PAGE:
The above difference between Shemini Atzeres and Simchas Torah is in effect mainly outside Eretz Yisroel, where they are two separate days. In Eretz Yisroel, the concepts of Shemini Atzeres and Simchas Torah are on one day — and thus the pure concept of Simchas Torah is missing.

Simchas Torah, it is true, is the second day of Yomtov in exile — a Rabbinic ordinance — and therefore certain aspects are more lenient than on Shemini Atzeres, the first day of Yomtov. But the very fact that we can be more lenient shows that it possesses a higher level. On the last day of Pesach, for example, we specifically eat matzah dipped in liquid, although on the rest of Pesach we are extremely careful not to let any liquid touch the matzos. This is because the last day of Pesach is so lofty compared to the other days that it is not necessary to avoid matzah coming in contact with liquid. Indeed, we specifically eat matzah in liquid.

Because the ultimate in joy is on Simchas Torah and not on Shemini Atzeres, the Rebbeim were in a serious mood on Shemini Atzeres (expressed also in strict time limits of reciting “Ata Horaysa” and the hakofos), whereas on Simchas Torah their joy transcended all limits.

Why, then, one may ask, were the hakofos of last night, Shemini Atzeres, celebrated with joy transcending limits? However, we live now in a time when “Your people Israel need joy” — for we have exhausted all other means of abolishing the exile, and the only way left is through joy that transcends all limits!

But all is not clear: Why was it necessary to change the regular custom and to be in such a joyous mood also on Shemini Atzeres? Could it not have waited until Simchas Torah?

A story concerning the Alter Rebbe provides the answer. The war between Napoleon (of France) and Alexander (of Russia) was of direct interest to Jewry, for the majority of Jews of that time lived in Russia. The Torah greats of that time, the disciples of the Maggid, were divided as to whom to support (through prayer for victory) for the good of Jewry.

Some of the Rebbeim were of that opinion that they should help Napoleon achieve victory, for under Napoleon, they claimed, material conditions for the Jews would be much better. Others, headed by the Alter Rebbe, said Alexander should be helped, for under his rulership the spiritual condition of Jews would be far better.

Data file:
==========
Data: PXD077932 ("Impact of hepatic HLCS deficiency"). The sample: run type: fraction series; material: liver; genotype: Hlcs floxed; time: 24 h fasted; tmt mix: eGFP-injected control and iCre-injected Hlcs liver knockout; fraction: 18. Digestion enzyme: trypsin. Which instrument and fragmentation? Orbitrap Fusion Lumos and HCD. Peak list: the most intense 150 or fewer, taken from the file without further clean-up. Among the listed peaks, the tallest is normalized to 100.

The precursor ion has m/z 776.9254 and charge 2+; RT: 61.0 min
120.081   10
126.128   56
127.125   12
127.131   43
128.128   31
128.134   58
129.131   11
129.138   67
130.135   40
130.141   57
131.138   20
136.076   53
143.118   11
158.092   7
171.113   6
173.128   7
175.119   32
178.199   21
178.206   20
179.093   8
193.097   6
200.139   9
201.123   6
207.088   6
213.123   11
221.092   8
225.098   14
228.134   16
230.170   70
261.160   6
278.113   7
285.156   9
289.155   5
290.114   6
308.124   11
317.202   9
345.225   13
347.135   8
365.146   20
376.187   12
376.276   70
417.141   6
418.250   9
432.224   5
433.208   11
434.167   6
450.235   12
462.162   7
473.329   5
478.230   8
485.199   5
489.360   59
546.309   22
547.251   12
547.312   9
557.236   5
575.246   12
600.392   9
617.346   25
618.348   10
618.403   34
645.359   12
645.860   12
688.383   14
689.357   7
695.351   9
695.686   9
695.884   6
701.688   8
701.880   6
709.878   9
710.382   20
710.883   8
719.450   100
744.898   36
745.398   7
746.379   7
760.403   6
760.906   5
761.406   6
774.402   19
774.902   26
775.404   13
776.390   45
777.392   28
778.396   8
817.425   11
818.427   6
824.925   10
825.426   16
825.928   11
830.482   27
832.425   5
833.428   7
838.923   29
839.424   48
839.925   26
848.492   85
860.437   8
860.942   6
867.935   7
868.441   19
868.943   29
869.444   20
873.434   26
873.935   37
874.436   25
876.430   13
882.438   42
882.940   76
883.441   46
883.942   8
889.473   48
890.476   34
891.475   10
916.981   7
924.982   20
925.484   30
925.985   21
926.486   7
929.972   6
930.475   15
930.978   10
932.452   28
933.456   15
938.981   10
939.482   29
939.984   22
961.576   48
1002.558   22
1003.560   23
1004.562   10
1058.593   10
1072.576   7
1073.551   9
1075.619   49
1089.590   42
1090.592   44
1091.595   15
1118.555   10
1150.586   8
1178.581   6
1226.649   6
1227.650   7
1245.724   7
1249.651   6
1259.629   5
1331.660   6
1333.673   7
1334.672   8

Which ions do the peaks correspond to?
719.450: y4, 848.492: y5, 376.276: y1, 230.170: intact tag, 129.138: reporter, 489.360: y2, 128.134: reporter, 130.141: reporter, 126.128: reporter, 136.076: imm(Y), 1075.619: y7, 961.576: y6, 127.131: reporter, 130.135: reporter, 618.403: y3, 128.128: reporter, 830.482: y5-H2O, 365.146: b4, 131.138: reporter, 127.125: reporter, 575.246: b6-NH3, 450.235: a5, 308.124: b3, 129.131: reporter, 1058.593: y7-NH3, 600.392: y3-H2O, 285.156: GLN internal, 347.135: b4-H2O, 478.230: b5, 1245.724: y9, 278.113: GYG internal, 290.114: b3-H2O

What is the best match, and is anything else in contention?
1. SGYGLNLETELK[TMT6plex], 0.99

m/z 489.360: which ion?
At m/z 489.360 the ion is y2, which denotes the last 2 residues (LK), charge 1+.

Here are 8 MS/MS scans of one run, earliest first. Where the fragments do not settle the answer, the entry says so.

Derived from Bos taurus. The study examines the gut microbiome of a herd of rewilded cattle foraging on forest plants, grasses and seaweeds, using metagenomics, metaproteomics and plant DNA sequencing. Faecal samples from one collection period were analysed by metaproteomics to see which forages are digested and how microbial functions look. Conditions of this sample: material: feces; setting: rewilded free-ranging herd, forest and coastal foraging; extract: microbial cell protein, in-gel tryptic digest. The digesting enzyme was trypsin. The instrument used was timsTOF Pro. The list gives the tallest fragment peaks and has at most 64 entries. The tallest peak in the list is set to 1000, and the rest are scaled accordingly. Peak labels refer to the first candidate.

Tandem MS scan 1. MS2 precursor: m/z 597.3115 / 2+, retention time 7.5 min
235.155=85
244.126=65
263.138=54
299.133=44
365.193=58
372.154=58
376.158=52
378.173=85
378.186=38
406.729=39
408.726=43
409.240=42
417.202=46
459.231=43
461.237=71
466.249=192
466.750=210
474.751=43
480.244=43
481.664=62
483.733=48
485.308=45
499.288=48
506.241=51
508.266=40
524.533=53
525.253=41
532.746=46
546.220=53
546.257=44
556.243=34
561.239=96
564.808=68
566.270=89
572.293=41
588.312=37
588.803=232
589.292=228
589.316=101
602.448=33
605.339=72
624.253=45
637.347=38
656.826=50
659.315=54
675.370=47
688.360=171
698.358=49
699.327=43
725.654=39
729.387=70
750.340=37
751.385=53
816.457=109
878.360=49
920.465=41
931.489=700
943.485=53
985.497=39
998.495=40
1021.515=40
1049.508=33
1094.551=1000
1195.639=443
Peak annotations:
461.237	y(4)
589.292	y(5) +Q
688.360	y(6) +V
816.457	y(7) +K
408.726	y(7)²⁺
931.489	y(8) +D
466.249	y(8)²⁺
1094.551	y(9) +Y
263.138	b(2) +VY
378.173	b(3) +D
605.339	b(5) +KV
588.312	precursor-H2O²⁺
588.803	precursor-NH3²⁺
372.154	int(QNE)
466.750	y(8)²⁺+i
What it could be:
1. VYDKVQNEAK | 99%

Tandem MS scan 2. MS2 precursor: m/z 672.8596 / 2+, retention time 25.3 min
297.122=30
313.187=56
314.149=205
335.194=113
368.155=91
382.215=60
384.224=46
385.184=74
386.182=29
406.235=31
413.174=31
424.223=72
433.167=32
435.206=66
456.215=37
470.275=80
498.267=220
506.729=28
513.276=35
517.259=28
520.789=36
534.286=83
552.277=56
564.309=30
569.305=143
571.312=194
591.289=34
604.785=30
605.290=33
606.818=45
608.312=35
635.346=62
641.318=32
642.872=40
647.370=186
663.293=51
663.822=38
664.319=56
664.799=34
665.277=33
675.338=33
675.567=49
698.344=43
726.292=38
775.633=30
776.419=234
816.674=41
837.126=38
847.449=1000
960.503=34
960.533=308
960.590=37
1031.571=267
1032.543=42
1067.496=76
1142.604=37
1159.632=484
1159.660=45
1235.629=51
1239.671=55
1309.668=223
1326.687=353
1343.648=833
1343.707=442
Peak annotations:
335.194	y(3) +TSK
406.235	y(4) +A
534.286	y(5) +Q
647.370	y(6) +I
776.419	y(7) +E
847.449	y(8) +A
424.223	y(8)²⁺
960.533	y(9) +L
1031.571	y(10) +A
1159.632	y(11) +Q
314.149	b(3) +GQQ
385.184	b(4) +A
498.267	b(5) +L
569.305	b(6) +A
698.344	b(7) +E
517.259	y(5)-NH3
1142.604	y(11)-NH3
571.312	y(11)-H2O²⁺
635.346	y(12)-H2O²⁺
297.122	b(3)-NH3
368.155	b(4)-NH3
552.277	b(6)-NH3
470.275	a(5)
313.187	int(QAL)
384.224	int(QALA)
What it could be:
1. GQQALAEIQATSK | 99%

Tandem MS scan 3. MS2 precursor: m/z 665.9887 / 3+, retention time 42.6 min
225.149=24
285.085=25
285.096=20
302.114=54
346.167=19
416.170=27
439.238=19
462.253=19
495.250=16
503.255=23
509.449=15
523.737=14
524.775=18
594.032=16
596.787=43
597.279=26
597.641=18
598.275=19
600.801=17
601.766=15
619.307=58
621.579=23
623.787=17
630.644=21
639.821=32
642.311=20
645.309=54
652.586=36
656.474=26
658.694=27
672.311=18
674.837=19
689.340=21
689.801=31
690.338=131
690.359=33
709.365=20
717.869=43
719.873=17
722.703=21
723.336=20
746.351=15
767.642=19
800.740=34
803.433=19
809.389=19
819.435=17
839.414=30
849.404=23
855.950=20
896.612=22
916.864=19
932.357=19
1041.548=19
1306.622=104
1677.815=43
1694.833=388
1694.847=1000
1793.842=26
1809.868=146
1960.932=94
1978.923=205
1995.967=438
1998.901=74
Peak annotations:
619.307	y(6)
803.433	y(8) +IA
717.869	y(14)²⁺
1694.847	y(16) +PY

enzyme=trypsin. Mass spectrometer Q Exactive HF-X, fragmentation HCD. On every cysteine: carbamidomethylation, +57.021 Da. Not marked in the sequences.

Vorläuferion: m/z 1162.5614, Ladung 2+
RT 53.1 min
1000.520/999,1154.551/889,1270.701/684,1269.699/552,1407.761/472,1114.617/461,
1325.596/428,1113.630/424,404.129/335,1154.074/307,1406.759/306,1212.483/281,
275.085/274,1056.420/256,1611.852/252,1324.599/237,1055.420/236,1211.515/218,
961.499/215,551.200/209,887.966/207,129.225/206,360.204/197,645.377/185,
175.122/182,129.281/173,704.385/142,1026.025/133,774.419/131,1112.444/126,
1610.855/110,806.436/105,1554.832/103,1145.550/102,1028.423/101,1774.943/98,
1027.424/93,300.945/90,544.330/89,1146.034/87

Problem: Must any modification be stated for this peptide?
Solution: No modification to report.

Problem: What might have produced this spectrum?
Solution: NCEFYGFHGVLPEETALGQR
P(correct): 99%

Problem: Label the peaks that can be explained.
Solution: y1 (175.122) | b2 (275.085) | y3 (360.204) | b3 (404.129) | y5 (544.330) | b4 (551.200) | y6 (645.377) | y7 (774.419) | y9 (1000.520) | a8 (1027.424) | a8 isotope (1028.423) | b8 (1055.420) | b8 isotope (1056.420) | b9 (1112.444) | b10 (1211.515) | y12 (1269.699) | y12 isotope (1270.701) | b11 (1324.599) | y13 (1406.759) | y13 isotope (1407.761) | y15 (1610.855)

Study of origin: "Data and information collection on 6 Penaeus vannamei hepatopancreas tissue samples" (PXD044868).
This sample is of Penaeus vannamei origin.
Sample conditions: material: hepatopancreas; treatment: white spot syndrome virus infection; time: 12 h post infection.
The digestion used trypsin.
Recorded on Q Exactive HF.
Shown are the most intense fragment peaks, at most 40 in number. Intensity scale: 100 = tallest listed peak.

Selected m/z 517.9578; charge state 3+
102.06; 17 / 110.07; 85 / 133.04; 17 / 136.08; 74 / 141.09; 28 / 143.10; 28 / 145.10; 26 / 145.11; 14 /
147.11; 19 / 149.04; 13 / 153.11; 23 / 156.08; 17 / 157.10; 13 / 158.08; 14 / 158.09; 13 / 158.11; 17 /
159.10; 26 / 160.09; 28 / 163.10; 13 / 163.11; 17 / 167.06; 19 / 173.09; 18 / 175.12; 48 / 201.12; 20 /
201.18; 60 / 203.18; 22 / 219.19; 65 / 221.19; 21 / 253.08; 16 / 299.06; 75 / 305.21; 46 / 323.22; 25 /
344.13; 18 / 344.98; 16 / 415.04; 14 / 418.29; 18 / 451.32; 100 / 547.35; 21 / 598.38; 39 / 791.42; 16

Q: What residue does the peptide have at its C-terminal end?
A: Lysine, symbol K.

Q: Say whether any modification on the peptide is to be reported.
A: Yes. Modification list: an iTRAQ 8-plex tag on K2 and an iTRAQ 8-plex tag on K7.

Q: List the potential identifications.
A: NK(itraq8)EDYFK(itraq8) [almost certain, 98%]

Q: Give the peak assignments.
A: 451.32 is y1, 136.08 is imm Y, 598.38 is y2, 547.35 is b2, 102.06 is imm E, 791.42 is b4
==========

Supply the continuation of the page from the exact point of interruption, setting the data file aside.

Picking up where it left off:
The year 5573, in the thick of the war, approached. All the Rebbeim knew that Rosh Hashanah of that year would be the deciding factor as to whom would go the victory, for it is the time when all countries are judged. On Rosh Hashanah itself, the critical factor would be shofar blowing, particularly by those who knew the correct thoughts (“kavonnos”) to put into the shofar blowing. All the Rebbeim, from both sides, therefore tried, through the shofar blowing, to ensure that the decision rendered Above should be according to their opinion.

One of the great Rebbeim hastened to begin the Rosh Hashanah prayers very early, so as to begin blowing the Shofar (after the Shacharis prayer) as soon as possible. But when he came to blow the shofar, he cried out, “Oh, the Litvak has already beaten us to it.” The “Litvak” meant the Alter Rebbe, who came from Lithuania. How did the Alter Rebbe do it? Instead of blowing Shofar after Shacharis as normal, he blew the shofar before Shacharis.

This story teaches us that it is sometimes necessary, because of the importance of a particular matter, to change the regular routine. For just as then there was war between Napoleon and Alexander, so today, nations are warring against each other — “a generation passes, and a generation comes.” It affects Jews — literally — and also according to our Sages’ saying that “if you see nations quarreling with each other, look for Moshiach.” Likewise, we must make efforts to secure the freedom of Soviet Jews, to secure peace in Eretz Yisroel, and to secure the peace of the places we dwell in. All this can be achieved through joy — and therefore we changed the regular routine, and, before Simchas Torah, were already extremely joyous on Shemini Atzeres (similar to the Alter Rebbe who blew the shofar before Shacharis).